It is rare these days to hear about Congress supporting constituents. I am not alone in the disappointment I feel when I repeatedly see our members of Congress vote against policies that would help locally owned businesses in Maine grow and succeed.

Succeeding as a small-business owner in today’s environment is challenging. While technology and the Internet provide tremendous opportunities, the rise of globalization has forced Main Street businesses to compete with international juggernauts like Amazon, Airbnb and Google – entities with endless resources. And mounting government regulations mean we spend hard-earned revenue on compliance and attorneys’ fees, rather than on hiring and training people and generating new jobs.

One recent, nonsensical regulation out of Washington, D.C., the joint-employer rule, would have made businesses liable for workers they do not directly employ, an action that threatens the livelihoods of small-business owners like me.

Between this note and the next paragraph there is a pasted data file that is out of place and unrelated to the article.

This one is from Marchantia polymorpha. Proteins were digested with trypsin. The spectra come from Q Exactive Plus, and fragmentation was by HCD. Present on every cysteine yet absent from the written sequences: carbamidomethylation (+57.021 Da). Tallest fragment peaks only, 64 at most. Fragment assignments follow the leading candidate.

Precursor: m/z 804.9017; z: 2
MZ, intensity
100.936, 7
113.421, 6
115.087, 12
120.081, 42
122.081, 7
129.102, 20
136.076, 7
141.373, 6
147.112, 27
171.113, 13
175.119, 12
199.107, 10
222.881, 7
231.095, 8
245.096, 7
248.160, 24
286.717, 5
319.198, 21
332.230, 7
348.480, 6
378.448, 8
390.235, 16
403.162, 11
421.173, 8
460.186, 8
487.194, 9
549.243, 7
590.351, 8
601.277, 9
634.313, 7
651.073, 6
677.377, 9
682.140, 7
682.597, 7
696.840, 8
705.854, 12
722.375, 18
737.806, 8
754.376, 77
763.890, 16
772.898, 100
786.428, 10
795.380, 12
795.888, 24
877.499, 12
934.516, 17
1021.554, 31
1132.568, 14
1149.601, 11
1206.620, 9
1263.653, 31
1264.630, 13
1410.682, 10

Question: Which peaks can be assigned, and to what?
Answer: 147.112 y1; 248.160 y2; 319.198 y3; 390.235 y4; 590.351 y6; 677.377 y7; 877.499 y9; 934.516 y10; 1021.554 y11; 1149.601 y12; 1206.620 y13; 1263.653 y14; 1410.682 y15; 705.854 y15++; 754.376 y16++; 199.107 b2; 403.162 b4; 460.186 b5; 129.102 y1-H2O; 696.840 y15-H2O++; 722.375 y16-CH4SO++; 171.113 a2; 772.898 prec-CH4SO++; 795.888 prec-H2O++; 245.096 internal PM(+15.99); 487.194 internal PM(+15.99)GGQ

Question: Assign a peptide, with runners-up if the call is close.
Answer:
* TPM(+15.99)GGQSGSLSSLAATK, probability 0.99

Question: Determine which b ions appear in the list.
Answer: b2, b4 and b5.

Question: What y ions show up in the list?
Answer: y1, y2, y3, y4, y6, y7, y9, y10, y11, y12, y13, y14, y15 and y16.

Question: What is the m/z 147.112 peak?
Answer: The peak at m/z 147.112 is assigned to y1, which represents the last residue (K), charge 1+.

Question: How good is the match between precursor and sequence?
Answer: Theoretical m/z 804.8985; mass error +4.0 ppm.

Fortunately, the U.S. House of Representatives overwhelmingly passed the Save Local Business Act in November. This bill would provide clear rules for small-business owners and solve the joint-employer problem. I am grateful that Rep. Bruce Poliquin supported the common-sense legislation, but it is unfortunate that our entire congressional delegation could not be counted on, as well.

Why do local businesses need saving? Because with technology, globalization and overregulation, it is awfully daunting to start and maintain a profitable small business. We are simply asking for clear rules from Congress to help us out.

Now that the House has passed the Save Local Business Act, I hope that we can count on our U.S. senators, Angus King and Susan Collins, to support small businesses in Maine, stop the expansion of the joint-employer rule and help re-establish a business environment where American entrepreneurs can continue to thrive.

Laurie Anne Palmer

Waterville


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